And this is true of most antique apples. Few ship well. The same qualities that make them poor shippers—delicate flesh or thin skins—make mechanical harvesting impossible. Some yield a great deal less than modern commercial apples, others are biennial bearers, meaning they produce large crops of fruit only every other year. Since the average supermarket apple buyer prefers red apples, many antiques are poorly colored by modern standards—or strangely shaped, or in some cases, just plain dowdy.
For example, the Knobbed Russet (also called Knobby Russet, Winter Russet and Old Maid’s Winter Apple) is a juicy, aromatic, crisp early 19th century British apple once grown throughout our American South. But, it is ugly! Like all russet apples, its skin is overlaid with leathery “russeting.”
But while most russet cultivars have a splotch of fawn-colored russet here, a splash of coppery webbing there, the green and yellow Knobbed Russet is all but entirely enrobed in thick gray and black russet, its surface knotted with welts and knobs. It resembles a misshapen potato, but bite into it and mm-mmm, the sugary-spicy, succulent flesh cracks as you chomp—and wipe fast lest the juice dribble down your chin. And like most russet apples, the Knobbed Russet makes ambrosial cider too.
The Tradition of Apples
In 2003 cider is a tasty drink to savor at holidays like Halloween, Thanksgiving and Christmas, but to our ancestors it was a great deal more. So, indeed, were apples. Apples were a staple of the Colonial American diet. Because they could be stored longer than any other fresh food, as much as six months under optimal conditions, they sometimes spelled the difference between survival—or not.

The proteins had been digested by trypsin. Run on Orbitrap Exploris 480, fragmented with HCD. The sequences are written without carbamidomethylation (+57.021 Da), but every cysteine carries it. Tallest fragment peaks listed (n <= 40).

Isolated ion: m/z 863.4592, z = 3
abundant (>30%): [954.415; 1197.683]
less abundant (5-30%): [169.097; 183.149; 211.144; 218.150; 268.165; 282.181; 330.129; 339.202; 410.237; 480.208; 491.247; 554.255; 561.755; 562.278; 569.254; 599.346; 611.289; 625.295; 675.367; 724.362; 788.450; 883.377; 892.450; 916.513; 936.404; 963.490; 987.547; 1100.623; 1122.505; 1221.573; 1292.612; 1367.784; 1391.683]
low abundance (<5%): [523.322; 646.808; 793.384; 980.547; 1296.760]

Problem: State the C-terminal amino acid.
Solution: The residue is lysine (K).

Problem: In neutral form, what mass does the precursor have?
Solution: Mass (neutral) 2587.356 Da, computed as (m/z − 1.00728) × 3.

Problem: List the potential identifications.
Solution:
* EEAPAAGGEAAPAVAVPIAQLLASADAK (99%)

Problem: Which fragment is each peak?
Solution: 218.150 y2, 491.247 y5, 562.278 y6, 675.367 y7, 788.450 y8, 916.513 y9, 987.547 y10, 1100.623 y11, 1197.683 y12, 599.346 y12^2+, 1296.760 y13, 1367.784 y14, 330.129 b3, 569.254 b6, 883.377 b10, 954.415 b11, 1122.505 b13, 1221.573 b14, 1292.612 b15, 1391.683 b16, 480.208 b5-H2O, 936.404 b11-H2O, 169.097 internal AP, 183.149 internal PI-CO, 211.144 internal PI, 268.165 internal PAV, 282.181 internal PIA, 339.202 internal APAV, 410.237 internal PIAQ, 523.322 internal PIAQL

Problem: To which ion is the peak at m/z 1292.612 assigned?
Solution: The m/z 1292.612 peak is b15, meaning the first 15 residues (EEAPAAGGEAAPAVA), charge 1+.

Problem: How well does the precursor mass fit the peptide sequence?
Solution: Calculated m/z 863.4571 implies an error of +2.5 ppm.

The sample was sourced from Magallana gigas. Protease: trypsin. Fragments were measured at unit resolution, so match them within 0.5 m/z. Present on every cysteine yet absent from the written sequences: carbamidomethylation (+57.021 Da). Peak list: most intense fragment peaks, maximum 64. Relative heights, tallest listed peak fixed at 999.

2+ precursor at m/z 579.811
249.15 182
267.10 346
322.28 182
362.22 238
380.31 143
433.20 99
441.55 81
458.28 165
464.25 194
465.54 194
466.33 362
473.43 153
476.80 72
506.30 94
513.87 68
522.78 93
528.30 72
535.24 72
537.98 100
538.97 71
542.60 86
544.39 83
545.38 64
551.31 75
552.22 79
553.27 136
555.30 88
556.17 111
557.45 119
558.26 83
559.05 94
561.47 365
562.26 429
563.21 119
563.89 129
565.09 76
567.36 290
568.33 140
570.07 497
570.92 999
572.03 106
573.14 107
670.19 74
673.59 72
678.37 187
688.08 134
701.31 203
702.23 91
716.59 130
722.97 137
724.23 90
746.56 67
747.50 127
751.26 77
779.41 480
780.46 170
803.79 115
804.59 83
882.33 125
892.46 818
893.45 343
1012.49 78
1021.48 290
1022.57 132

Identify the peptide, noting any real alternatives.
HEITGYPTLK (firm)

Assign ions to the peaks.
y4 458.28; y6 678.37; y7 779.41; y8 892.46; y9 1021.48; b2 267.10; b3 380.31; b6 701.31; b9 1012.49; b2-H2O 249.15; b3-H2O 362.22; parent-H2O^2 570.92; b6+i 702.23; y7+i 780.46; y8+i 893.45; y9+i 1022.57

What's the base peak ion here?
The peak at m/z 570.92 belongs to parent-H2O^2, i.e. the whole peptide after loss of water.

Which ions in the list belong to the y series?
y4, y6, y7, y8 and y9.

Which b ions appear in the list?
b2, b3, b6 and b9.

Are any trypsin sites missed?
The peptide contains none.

Poor immigrants packed apple seeds along from the old country and they planted large orchards on the new frontier. The fruit from the best trees was eaten from hand, fried in lard for breakfast, fashioned into pies, applesauce and vinegar, baked, and pressed for cider or fermented into brandy. Since few from-seed trees produce quality fruit, the rest fed the family’s chickens, pigs, milk cow and draft animals.
Wealthier colonists sometimes imported trees. It’s said that George Washington de-stressed by pruning the trees in his Mount Vernon orchard. His preferred apple, Newtown Pippin, which was introduced to him by Thomas Jefferson, is still a favorite with antique apple connoisseurs. Jefferson grew the Newtown Pippin at Monticello alongside his first-choice apple, Esopus Spitzenburg. One of the first things Jefferson did upon returning from serving as Minister to France was to plant more Spitzenburgs in his sprawling orchard.
Fruit trees remained an integral part of every farmstead and most village yards well into the early 20th century. Until the birth of rolling refrigeration, apart from root-cellar apples and pears, fresh fruit was expensive and rarely available out of season.
Specialized cultivars were grown for every need: fresh eating, baking, cooking, drying, canning, cider and brandy making and storage.
|Finding Out About Antique Apples